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UCA News Catholic Dioceses in Asia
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India set to extend lockdown amid fears of crumbling economy  

States are demanding more cash relief as the country faces an 'unprecedented economic catastrophe'

Nirendra Dev, New Delhi

Nirendra Dev, New Delhi

Updated: April 28, 2020 10:48 AM GMT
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India set to extend lockdown amid fears of crumbling economy   

Indian Prime Minister Narendra Modi (center) talks to the media on his arrival at parliament in New Delhi on June 17, 2019. His government faces tough choices over how to react to the coronavirus pandemic. (Photo: IANS)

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India's 40-day lockdown, seen as a viable tool to fight the coronavirus, is likely to be extended despite fears of a crashing economy that could push millions into poverty and hunger.

A 21-day nationwide lockdown that began on March 24 was extended to May 3, but several state chief ministers urged a further extension in a video conference with Prime Minister Narendra Modi on April 27.

Reports said Modi is likely to extend the lockdown beyond May 3, albeit with certain relaxations, especially to help stalled industrial units.

"From the economic angle, we have paid a high price," Modi said in a nationwide address last month. People's lives are more important, he added.

The extension of the lockdown will further damage an already devastated economy, experts say.

Last month British brokerage firm Barclays said a lockdown until May 3 may cause India an economic loss of US$234.4 billion.

India's unemployment rate had shot up to 26.2 percent by the third week of April, a sevenfold increase from last year. An extended lockdown could further damage the labor market.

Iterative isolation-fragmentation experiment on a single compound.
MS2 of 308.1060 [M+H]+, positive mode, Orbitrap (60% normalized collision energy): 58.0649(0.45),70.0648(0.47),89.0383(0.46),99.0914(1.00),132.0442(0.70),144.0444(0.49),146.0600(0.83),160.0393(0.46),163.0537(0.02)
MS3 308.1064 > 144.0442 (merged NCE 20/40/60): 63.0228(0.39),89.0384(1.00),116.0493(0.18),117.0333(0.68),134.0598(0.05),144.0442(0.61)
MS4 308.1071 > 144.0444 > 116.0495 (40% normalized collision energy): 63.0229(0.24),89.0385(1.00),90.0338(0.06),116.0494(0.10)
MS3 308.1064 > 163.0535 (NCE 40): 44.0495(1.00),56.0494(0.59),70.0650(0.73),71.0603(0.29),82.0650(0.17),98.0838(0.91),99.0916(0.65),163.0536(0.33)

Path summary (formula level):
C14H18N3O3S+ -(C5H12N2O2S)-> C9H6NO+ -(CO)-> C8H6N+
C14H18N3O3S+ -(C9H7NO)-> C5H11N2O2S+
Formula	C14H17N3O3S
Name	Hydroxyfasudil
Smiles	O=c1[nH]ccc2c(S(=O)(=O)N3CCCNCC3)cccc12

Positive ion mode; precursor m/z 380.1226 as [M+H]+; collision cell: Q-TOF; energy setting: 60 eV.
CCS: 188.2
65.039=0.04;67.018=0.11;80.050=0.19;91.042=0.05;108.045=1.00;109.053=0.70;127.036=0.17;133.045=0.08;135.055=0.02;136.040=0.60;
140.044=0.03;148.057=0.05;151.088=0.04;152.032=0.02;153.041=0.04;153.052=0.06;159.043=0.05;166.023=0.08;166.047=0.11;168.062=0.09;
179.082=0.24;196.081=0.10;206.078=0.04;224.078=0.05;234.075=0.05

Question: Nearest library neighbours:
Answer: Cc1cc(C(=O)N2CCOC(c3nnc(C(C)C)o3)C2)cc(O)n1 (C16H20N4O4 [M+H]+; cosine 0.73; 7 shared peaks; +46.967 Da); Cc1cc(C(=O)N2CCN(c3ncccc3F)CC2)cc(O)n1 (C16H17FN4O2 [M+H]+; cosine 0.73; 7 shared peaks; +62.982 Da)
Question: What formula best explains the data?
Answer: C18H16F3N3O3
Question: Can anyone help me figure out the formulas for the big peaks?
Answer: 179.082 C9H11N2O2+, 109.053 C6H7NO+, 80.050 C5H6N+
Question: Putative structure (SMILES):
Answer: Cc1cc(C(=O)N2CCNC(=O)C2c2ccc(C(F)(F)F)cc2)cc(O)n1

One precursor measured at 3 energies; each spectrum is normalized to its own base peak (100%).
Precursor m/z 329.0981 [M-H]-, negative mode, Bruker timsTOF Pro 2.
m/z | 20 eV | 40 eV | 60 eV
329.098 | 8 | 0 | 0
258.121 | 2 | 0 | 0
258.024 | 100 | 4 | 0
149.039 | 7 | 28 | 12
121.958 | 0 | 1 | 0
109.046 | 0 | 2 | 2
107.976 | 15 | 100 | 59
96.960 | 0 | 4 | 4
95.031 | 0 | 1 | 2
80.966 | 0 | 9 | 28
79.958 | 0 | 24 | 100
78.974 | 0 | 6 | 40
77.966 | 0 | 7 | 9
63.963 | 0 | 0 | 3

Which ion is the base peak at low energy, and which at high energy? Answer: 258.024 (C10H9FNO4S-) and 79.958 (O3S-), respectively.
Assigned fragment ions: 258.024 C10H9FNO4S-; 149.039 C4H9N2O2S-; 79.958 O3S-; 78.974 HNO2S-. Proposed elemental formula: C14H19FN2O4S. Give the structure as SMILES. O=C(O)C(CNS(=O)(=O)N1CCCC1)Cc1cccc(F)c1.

Cash buffers have already dried up and India will be confronted with a sharp decline in government revenues and economic growth for at least the next six months, leaders say.

"In many offices, retrenchment policies are being explored, and some companies have already decided to cut salaries to employees," said opposition Congress party leader Adhir Chowdhury.

The tourism industry has crashed across India, as in other parts of the world. The industry engages millions of people in restaurants, travel and hospitality.

The tourism industry generated US$240 billion, more than 9 percent of India's national GDP, in 2018 and supported 42 million jobs, according to the World Travel and Tourism Council.

"The year is the worst for the tourism sector," said Vipin Saxena of the Indian Tour Operators Association.

The labor-intensive real estate sector has witnessed a plunge, industry experts say, and may need at least six years to return to normal.

"India is on the verge of an unprecedented economic catastrophe as the humanitarian disaster from the Covid-19 pandemic unfolds," wrote educationist Jayati Ghosh of Jawaharlal Nehru University in a column.

Mortality rate

BJP leaders are saying PM Modi is pragmatic as he does not want to risk people's lives for the economy. He especially wants to keep the mortality rate of Covid-19 under check, they say.

However, India Ratings and Research, a credit rating company, predicted that growth expectations for the economy would be around 1.9 percent down, from 3.6 percent in March.

This will be the lowest GDP growth in the last 29 years and is based on the assumption that the partial lockdown may be extended until mid-May.

Ajoy Kumar, spokesman for Janata Dal (United), which is part of the ruling coalition, said the prime minister has rightly emphasised protecting people's lives and health, "the central source of wealth" for the country.

He also stressed stricter compliance with lockdown rules as about 60 percent of positive coronavirus cases in India have come without showing any symptoms.

In dealing with economic challenges as a direct fallout of Covid-19, there are micro-level issues revolving around morality.

In India, liquor consumption is traditionally seen as a taboo. Alcohol sales were banned as part of the lockdown, and the federal government has rejected a plea to allow the sale of alcohol in Congress party-ruled Punjab state.

Similar requests from the states of Assam, Meghalaya  and Kerala also faced stiff resistance. States are seeking the green light to sell liquor to make up for the loss of revenues.

The government justifies restrictions on liquor by saying the priority is on health care and the supply of essential food for ordinary people, migrants and marginalized workers.

The revenue-starved government has announced a US$24 million relief package to take care of the poor and those who need immediate help. However, state administrations are asking for more financial support.

Rajasthan Chief Minister Ashok Gehlot has demanded a federal government grant of some US$14 billion to states as revenue has drastically nosedived.

The lack of cash is where the Modi government is feeling the pinch.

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